Future outlook: Entrepreneurship among the urban poor in 2035
This article was originally drafted by Taufik Indrakesuma and Johannes Loh and the Lee Kuan Yew School of Public Policy as part of the Rockefeller Foundation’s Searchlight Process. For more Searchlight content on futurechallenges.org, please click here.
The Vietnamese capital is undergoing several drastic changes. The city’s look and feel are changing, and the city’s inhabitants have evolved their preferences and demands. This presents new risks and challenges that policy makers must juggle. Thus, the kind of choices that city planners take will heavily influence Hanoi’s aspiration as a modern and inclusive metropolis.
Hanoi vegetable market. (Photo by David Brewer from flickr.com CC BY-SA 2.0)
The ATM survey indicates that health services, good schools, work opportunities, and financial services are the most critical unmet needs of the poor. Finding solutions is especially urgent due to the population pressures caused by growing share of rural-urban migrants trying their luck in the “big city”. Current strategies will fail: slum clearing and restrictive eligibility criteria for government benefits are short-term strategies to drive people away from Hanoi, but these disincentives are no match for what the city has to offer.
In order to equip planners with a framework to base their policy design, we have developed four alternative futures for Hanoi. They are centered along two critical junctures:
- pace of rural-urban migration and its consequences for urban infrastructures; and
- service delivery method for the urban poor.
Both of these issues were discussed at length in previous sections of this bulletin. The combination of those critical junctures produces the following four alternative futures (See Figure 10).
Figure 10–click on image to enlarge:
To simplify the comparison of the alternative futures, three criteria will be used to evaluate the different outcomes:
- pace of economic growth;
- inclusiveness of the economy for the lowest income groups; and
- quality of life of the lowest income groups.
Scenario 1: Controlled and inclusive growth
A decelerated pace of rural-urban migration would allow urban infrastructure to catch up with population levels. Additionally, a concerted empowerment strategy would enable the poor to participate in turning Hanoi into a dynamic metropolis. The city would have a vibrant economy with micro-entrepreneurs competing alongside big businesses. A mix of government and NGO-run training centres would ensure that micro-entrepreneurs learned the necessary skills to develop their businesses. A controlled population level leads to manageable competition and bigger profit-margins for small businesses such as street-vendors, kiosk owners and tuktuk drivers. Access to practical training, even for those with only limited schooling, would improve job opportunities for the lowest income groups. With the ability to afford basic services, these groups would achieve better social integration and higher social capital in their neighbourhoods.
The “poor” would enjoy good levels of inclusion, socially as well as economically. However, these benefits come at the cost of excluding a number of would-be migrants that will be denied entry to control population levels. Also, the required policy adjustments would also slow down economic growth due to the shift away from a strict GDP growth target.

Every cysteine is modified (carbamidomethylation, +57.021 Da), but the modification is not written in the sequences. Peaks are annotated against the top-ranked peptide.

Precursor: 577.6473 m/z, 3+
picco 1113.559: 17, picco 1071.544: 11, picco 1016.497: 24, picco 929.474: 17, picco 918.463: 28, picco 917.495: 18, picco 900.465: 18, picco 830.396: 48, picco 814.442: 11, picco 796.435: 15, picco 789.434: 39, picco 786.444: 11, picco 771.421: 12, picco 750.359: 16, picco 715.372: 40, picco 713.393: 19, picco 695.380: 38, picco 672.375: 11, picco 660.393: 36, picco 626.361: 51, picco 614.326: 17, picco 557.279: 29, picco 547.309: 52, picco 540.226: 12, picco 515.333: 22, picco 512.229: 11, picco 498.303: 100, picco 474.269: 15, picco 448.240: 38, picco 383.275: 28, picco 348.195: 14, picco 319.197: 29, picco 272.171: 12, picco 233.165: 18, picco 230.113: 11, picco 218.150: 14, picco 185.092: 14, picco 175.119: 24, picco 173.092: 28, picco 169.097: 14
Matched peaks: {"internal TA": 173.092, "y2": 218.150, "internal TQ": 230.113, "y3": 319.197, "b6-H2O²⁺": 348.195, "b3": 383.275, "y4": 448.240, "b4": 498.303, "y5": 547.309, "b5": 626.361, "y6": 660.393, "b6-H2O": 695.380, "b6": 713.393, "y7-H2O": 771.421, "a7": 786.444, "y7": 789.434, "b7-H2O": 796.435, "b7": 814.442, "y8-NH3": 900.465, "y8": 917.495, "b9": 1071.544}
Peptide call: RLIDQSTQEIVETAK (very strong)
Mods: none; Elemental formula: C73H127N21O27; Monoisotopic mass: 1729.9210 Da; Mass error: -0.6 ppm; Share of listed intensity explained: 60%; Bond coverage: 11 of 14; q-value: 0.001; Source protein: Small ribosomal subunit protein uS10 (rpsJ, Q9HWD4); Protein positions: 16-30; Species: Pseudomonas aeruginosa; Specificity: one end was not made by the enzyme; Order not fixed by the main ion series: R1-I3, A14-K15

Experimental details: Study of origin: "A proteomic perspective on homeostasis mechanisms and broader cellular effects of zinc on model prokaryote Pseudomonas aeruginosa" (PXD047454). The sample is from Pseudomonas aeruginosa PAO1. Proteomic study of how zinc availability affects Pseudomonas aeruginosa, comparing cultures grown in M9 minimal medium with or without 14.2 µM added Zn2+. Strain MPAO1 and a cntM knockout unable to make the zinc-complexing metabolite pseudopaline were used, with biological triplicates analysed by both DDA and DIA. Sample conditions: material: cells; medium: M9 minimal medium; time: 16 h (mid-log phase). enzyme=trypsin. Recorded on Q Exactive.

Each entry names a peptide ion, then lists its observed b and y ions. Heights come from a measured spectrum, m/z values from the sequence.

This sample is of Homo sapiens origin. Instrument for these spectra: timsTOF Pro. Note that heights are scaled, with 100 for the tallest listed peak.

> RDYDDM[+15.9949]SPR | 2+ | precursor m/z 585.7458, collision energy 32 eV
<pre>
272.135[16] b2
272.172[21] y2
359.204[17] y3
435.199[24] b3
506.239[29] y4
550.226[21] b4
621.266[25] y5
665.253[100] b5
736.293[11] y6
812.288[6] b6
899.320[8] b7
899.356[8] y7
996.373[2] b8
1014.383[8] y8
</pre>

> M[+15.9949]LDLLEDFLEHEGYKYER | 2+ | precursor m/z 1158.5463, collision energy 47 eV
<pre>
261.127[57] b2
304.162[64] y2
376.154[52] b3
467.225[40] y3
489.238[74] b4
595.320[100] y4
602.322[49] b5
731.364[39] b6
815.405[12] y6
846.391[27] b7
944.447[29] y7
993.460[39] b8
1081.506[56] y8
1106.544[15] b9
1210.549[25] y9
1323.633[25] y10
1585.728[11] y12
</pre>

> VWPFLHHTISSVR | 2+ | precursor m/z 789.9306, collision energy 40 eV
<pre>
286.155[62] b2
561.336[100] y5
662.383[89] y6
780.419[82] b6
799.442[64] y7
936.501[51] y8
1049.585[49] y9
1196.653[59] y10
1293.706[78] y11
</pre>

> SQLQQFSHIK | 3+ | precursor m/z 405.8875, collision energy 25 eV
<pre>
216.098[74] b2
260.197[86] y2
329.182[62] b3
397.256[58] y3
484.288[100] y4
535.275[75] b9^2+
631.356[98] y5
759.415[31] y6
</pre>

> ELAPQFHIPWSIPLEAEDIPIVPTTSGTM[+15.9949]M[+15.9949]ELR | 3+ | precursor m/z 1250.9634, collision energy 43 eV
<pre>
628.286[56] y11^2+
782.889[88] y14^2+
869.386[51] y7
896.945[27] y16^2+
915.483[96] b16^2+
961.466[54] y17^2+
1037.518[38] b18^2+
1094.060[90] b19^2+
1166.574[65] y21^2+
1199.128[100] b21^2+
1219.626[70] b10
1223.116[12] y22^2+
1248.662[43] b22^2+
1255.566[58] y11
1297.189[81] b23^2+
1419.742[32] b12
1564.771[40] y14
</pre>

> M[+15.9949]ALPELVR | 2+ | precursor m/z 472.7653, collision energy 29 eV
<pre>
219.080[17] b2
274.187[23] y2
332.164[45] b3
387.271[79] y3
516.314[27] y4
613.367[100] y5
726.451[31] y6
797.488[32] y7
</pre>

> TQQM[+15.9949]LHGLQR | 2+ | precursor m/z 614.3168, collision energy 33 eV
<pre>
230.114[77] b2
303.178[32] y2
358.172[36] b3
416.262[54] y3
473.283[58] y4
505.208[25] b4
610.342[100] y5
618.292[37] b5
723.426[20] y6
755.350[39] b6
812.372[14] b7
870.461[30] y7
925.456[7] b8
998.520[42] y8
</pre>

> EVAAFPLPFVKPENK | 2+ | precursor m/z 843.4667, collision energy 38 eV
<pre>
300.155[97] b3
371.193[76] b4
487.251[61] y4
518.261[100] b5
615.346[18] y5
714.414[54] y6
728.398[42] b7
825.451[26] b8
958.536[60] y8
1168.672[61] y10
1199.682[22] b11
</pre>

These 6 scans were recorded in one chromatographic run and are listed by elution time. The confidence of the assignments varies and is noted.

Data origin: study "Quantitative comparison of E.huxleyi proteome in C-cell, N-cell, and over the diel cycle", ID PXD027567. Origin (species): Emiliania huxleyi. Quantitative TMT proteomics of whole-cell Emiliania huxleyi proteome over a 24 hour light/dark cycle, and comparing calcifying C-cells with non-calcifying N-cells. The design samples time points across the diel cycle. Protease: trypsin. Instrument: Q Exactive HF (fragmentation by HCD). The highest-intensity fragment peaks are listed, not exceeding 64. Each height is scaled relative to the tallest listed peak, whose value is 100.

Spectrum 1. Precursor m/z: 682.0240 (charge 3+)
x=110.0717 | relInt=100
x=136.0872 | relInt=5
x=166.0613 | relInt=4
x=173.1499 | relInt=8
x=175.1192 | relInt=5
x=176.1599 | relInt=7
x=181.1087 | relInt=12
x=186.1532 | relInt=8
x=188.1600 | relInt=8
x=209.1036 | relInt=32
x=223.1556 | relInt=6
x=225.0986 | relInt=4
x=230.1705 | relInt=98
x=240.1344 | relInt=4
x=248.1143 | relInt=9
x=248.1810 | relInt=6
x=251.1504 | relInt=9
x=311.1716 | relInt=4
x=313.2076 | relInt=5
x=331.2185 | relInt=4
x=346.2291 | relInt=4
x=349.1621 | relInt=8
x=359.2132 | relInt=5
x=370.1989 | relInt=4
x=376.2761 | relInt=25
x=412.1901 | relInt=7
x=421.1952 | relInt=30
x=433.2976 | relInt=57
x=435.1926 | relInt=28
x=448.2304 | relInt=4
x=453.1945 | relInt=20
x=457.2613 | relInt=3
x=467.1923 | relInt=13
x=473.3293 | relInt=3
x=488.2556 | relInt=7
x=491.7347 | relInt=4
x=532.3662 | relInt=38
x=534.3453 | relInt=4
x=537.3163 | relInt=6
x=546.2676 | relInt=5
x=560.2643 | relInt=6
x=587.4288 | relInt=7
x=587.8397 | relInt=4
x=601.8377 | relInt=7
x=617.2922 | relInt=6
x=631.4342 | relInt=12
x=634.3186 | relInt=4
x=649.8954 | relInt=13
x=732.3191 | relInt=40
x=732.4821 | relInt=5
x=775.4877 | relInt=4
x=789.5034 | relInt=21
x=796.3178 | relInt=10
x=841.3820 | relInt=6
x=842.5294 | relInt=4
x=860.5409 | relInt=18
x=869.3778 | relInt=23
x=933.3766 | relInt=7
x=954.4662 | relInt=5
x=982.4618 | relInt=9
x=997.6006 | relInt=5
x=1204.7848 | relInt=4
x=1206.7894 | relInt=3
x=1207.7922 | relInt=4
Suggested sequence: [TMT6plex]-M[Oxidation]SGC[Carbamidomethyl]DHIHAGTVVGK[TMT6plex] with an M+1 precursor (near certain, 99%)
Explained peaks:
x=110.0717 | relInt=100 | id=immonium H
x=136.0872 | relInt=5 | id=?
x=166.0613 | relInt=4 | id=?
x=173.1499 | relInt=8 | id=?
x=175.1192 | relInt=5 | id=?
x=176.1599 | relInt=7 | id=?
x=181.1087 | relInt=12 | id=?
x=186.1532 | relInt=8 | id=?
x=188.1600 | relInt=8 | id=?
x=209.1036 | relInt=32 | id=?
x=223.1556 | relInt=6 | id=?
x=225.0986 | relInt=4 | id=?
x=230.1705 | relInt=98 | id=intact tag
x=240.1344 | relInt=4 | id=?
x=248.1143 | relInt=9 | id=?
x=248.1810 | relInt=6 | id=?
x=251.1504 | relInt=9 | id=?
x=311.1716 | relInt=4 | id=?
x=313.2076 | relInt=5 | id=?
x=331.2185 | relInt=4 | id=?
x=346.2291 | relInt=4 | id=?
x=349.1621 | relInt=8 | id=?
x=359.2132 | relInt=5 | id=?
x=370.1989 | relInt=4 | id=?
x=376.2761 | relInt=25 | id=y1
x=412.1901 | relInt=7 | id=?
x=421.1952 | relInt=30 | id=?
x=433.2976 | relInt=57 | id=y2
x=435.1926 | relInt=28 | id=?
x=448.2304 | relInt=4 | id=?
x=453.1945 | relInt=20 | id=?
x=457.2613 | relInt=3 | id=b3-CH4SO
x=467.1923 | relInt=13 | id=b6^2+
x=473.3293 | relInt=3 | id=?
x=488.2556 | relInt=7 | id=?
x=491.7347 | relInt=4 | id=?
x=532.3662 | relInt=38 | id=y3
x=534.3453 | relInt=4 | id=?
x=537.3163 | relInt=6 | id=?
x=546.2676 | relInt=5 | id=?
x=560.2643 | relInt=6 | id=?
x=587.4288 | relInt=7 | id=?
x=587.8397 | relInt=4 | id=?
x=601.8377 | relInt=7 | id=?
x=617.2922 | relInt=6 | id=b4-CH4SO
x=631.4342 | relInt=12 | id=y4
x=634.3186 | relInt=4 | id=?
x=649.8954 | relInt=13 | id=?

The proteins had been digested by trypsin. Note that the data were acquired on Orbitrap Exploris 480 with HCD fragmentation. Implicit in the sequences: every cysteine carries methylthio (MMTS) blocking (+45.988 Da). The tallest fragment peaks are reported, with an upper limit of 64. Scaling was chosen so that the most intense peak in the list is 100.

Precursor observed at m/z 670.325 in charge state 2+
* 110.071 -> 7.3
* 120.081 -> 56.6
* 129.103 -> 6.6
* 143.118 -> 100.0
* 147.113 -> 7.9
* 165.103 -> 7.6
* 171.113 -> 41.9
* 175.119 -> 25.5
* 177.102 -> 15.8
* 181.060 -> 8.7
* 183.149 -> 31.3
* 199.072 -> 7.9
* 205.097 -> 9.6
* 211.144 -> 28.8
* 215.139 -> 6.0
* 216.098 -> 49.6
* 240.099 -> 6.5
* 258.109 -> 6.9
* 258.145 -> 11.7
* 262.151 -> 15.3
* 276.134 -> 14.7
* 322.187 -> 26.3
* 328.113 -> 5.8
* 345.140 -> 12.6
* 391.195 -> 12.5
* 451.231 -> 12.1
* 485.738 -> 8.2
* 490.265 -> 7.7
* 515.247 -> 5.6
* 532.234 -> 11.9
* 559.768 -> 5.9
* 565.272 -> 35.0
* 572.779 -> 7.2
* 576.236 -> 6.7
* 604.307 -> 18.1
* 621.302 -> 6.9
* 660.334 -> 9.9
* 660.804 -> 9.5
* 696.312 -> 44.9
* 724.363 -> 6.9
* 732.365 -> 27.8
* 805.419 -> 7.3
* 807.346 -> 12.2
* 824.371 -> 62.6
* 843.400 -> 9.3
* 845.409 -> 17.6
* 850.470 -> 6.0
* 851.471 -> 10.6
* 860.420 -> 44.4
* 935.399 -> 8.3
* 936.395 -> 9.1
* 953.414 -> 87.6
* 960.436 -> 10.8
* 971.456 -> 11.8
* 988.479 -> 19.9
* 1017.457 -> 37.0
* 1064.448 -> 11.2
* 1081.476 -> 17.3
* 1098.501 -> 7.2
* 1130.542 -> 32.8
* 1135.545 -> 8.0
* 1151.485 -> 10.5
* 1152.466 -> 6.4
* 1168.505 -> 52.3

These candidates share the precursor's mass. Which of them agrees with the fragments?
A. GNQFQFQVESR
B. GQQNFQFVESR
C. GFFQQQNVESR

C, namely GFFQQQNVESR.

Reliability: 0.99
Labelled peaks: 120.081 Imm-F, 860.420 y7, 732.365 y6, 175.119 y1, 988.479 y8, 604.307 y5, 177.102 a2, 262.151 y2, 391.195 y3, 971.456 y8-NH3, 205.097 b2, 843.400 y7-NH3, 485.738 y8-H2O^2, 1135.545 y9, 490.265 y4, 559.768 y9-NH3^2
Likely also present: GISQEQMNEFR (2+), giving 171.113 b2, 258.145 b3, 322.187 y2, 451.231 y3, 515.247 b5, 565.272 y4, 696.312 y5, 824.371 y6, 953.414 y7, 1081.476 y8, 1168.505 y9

This alternative future requires a way to harness and control the trend of rapid urbanisation, which is not an easy feat. One policy, already in place in Laos, is creating secondary cities in other parts of the country to draw attention away from major capitals. Policy reforms to attract businesses to small towns, as well as investments in infrastructure in underdeveloped areas, could support this move.
This future also requires extensive investment into skills training and capacity building for the urban poor in addition to creating a supportive business environment for Small- and Medium-sized Entreprises (SMEs). For successful examples in these massive skills training programmes, planners can draw inspiration from the workfare and retraining programmes in the USA and European welfare states.
Female construction workers in Hanoi. (Photo by World Bank Photo Collection from flickr.com CC BY-NC-ND 2.0)
Scenario 2: Vibrant self-reliance
In this future, the city planners embrace both trends. Planners see rapid rural-urban migration as a chance to transform their city into a vibrant marketplace and an engine of economic growth. Public institutions realise the need to respond to the urban poor’s needs while minimising the risk of dependency. Extensive programmes to facilitate social integration of rural-urban migrants into Hanoi’s economy and broad-based support for initiatives to train and work with the poor will be put into place. The city’s growth strategy will be based on start-ups, social entreprises and a diverse range of affordable or free training opportunities for Hanoi’s poor. Rather than providing hand-outs, the support for the urban poor will be focused on enhancing productivity and self-reliance. While slums and poor living conditions are likely to occur in the short term, over time they will organically improve due to the increased income levels of the poor. Quality of life would be slightly lower due to effects of crowding, pollution and difficult living conditions, but improvements will come as the infrastructure catches up with population trends.
In order to shift the entrenched historical pattern—poor service delivery, high social exclusion and lack of opportunities for the urban poor—towards a scenario of vibrant self-reliance, Hanoi’s policy makers must step into uncharted territory, as this model in its entirety has never been seen before.